The Slow Regard of Silent Things by Patrick Rothfuss. DAW Books, Inc., $18.95.
When an author says on page one, “You might not want to buy this book,” there’s a pretty good chance that what follows will not fit the parameters of an everyday novella. And that’s certainly the case with The Slow Regard of Silent Things, a pet project of fantasy writer Patrick Rothfuss. First of all, it’s difficult to understand if you haven’t read Rothfuss’ first two novels, The Name of the Wind and The Wise Man’s Fear — and as someone who’s read them, I have to say even that doesn’t help entirely. The 159-page novella takes a meandering, artsy glimpse into a week in the life of one of Rothfuss’ peripheral characters, Auri, a semi-insane former student of magic who lives underneath a mystical university.
The writing is unmistakably beautiful. Without using dialogue, Rothfuss sculpts Auri’s story with gleaming descriptions of her underground world, and his personification of the commonplace objects she anthropomorphizes and treats as equals is truly convincing: I never thought I could feel so closely connected to a metal gear. Auri is a fascinating character, and though the plot weaves and ducks with her erratic mind, it manages to crescendo at the end while hinting at the genius of her past, the lost potential of her present and the questions of her future. It’s not a normal read, by any means, but for those with a penchant for the unusual, this book fits the bill. — Amy Schneider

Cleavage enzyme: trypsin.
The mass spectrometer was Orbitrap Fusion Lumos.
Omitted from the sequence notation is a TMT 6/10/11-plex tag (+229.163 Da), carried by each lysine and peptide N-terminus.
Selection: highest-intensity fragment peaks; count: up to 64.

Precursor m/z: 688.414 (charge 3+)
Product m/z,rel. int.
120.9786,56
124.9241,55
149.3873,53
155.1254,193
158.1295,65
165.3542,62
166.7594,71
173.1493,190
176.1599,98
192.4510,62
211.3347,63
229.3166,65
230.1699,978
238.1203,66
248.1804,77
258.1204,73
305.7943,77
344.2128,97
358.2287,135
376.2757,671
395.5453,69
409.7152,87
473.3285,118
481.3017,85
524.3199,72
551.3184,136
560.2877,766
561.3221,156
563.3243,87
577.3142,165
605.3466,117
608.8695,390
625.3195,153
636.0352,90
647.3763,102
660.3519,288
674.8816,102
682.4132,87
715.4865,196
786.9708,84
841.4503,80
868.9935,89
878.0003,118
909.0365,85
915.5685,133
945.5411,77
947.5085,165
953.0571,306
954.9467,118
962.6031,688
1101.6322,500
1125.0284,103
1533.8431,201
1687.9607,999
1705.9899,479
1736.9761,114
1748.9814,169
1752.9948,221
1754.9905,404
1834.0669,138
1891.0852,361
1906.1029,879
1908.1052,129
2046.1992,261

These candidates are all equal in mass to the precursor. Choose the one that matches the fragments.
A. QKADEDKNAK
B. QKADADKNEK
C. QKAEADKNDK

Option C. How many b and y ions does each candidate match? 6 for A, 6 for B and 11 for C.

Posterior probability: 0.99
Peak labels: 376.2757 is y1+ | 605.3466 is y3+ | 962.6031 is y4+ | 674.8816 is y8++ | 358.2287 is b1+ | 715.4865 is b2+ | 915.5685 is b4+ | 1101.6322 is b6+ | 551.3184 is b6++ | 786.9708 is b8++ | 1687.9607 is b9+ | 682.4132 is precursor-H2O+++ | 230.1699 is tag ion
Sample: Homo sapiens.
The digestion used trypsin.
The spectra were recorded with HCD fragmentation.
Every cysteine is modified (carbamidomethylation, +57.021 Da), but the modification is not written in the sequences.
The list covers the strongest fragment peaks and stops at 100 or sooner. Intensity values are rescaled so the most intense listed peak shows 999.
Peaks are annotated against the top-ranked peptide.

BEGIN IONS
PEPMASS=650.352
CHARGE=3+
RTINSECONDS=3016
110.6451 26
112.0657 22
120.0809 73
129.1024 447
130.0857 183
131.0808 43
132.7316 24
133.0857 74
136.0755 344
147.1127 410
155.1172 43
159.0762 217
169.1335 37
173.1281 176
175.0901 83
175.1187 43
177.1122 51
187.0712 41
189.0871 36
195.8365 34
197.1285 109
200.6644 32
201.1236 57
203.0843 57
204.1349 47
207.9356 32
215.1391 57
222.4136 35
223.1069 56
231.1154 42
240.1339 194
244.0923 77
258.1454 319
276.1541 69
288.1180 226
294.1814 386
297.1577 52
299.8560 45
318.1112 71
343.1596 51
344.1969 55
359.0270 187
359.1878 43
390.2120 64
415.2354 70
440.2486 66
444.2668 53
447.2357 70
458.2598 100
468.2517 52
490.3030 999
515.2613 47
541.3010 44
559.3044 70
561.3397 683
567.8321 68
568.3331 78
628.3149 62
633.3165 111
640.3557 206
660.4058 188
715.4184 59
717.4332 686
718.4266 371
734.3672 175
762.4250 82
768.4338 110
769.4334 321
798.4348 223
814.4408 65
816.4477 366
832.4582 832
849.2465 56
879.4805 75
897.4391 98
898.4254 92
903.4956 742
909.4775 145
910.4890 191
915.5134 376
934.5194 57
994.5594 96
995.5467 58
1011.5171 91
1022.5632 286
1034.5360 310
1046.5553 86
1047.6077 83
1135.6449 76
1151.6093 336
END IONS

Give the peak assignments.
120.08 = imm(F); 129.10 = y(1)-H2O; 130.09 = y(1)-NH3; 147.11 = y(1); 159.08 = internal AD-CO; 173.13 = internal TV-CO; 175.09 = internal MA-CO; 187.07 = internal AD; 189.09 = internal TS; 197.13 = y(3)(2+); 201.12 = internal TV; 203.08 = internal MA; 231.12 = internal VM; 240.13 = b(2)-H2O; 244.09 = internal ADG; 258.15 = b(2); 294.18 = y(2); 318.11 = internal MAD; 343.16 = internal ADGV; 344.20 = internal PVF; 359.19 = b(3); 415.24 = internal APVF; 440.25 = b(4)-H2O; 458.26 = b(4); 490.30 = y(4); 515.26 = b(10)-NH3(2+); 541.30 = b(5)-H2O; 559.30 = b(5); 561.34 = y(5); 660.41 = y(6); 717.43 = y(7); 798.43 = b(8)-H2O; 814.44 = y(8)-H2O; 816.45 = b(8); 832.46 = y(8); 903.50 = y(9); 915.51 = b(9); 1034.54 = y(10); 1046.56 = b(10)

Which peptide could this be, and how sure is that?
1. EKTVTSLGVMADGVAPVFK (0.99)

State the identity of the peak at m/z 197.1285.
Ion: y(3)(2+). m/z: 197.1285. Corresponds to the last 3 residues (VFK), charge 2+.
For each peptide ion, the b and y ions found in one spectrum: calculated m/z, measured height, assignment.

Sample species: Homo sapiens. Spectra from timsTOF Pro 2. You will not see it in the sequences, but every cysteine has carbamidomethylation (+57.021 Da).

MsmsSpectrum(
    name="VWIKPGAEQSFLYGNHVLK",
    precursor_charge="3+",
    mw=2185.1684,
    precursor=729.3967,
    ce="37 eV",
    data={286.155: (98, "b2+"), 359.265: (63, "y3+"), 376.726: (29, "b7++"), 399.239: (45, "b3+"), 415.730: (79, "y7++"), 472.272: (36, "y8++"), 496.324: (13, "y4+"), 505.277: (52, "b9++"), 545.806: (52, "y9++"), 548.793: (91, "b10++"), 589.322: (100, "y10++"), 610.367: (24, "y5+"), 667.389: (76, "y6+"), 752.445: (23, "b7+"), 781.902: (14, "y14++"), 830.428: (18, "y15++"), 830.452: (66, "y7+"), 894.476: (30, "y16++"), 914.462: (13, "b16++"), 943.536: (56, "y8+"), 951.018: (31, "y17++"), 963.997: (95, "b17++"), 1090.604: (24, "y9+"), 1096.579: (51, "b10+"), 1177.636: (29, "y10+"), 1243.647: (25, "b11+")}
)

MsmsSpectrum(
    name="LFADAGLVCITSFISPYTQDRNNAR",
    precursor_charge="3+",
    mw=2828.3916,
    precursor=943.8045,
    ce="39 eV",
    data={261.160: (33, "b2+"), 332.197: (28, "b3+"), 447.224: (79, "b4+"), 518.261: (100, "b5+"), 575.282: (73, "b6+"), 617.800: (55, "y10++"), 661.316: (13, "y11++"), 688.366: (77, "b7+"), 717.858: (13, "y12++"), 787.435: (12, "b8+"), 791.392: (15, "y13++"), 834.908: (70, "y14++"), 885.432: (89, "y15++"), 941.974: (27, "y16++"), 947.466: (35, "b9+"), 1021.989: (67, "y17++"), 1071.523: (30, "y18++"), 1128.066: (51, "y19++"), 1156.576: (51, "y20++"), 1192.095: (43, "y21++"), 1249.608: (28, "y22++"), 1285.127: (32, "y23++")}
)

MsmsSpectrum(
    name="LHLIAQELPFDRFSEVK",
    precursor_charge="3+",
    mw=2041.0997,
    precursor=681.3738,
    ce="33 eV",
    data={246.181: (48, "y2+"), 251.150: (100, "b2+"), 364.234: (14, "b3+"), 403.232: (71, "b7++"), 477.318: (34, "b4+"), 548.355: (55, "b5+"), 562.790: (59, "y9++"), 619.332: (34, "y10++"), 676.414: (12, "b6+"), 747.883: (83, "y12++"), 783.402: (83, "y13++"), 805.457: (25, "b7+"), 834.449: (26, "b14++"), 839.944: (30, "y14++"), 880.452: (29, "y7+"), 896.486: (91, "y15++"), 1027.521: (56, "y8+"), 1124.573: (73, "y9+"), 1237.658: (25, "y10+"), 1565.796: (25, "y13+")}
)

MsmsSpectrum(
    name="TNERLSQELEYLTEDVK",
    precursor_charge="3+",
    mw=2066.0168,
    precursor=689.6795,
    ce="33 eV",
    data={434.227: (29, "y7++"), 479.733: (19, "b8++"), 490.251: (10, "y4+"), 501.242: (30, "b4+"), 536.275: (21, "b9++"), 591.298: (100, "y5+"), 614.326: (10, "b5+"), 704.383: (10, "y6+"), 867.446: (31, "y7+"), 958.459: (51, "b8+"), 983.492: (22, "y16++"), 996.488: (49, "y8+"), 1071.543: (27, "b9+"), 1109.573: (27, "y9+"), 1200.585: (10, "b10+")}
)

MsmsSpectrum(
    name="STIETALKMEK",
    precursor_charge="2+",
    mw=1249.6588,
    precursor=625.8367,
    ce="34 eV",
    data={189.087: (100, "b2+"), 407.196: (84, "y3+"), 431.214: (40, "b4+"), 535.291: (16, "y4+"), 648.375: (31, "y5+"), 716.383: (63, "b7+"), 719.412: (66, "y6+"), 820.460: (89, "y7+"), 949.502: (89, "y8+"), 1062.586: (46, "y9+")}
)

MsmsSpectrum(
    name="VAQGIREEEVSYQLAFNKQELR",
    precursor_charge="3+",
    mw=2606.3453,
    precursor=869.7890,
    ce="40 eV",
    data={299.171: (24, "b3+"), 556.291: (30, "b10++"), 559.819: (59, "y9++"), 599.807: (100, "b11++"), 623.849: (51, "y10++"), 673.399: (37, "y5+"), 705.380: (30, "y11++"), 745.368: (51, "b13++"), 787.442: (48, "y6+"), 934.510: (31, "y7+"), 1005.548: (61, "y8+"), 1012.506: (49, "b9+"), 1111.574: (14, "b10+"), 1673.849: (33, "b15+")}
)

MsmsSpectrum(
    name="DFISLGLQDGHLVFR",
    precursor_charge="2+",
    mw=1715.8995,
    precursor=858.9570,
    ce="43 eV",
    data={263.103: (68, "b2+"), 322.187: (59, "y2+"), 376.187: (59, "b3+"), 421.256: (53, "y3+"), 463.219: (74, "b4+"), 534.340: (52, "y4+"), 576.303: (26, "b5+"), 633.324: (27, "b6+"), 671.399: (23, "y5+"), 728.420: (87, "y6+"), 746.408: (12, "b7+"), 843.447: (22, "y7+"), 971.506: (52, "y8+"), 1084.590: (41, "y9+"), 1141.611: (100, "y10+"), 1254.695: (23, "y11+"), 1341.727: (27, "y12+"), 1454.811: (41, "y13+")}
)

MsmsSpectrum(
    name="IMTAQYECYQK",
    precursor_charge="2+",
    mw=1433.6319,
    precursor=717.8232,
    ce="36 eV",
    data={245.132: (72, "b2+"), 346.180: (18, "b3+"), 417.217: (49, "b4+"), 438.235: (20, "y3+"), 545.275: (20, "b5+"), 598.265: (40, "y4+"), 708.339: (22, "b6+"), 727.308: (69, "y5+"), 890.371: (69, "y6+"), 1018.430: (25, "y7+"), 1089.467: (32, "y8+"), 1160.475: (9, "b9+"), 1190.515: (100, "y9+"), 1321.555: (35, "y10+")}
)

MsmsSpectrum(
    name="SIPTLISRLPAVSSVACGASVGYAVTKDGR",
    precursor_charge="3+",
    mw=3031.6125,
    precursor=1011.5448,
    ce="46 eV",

Silence Once Begun by Jesse Ball. Pantheon, $23.95.
Jesse Ball is a poet and none of his novels escape that fact. They are spaces you enter and moods you encounter more than guided tours through someone’s carefully crafted rendition of possibly realistic scenarios. They try to convince you they are important or entertaining for one reason or another.
He epitomizes the writer who loves language and romances its subtle, complex mechanism as a bridge between lived experience and the hard-to-pinpoint, wispy climbs where the lines between logic, meaning, fantasy and pure exploration are drawn and surpassed.
He is not grappling with the big questions as much as playing on the ground they spring from. He does not posture as one who provides answers to anything, but somehow culls an ancient sensibility that cuts to the heart of something vague, deeply human and unsettling in its spirit and contour; an element eerie, vast and subconscious in his writing.
Silence Once Begun is no exception, though its narrative path is more linear than his other novels. It is a story told through the journalistic fragments of a writer named Jesse Ball, trying to unravel a group of disappearances. I will omit any additional plot details, as they are ultimately irrelevant. — Paul Quillen
Written in My Own Heart’s Blood by Diana Gabaldon. Delacorte Press, $35.
The recent Starz miniseries bringing Diana Gabaldon’s Outlander series to sexy, kilt-wearing life has likely brought a horde of new readers to the tale of time-traveling Claire Beauchamp and her hot 1800s Highlander husband Jaimie Frasier. Written in My Own Heart’s Blood is the eighth official book in the series that has taken readers from Scotland, pre-the Battle of Culloden, to the American Revolution. The premise of the series sounds silly — a nurse is accidently swept 200 years back in time after encountering Stonehenge-like standing stones in Scotland, but Gabaldon’s vivid writing, with better-than-the-average-romance-novel love scenes and exquisite attention to the detail of life in the 1800s, makes it work. The Outlander books are a guilty pleasure that make you feel smarter for reading them. The weighty tomes are perfect for evenings curled up by the fire — just make sure you have whiskey at hand, because a taste for the hard stuff feels integral to the tales. — Camilla Mortensen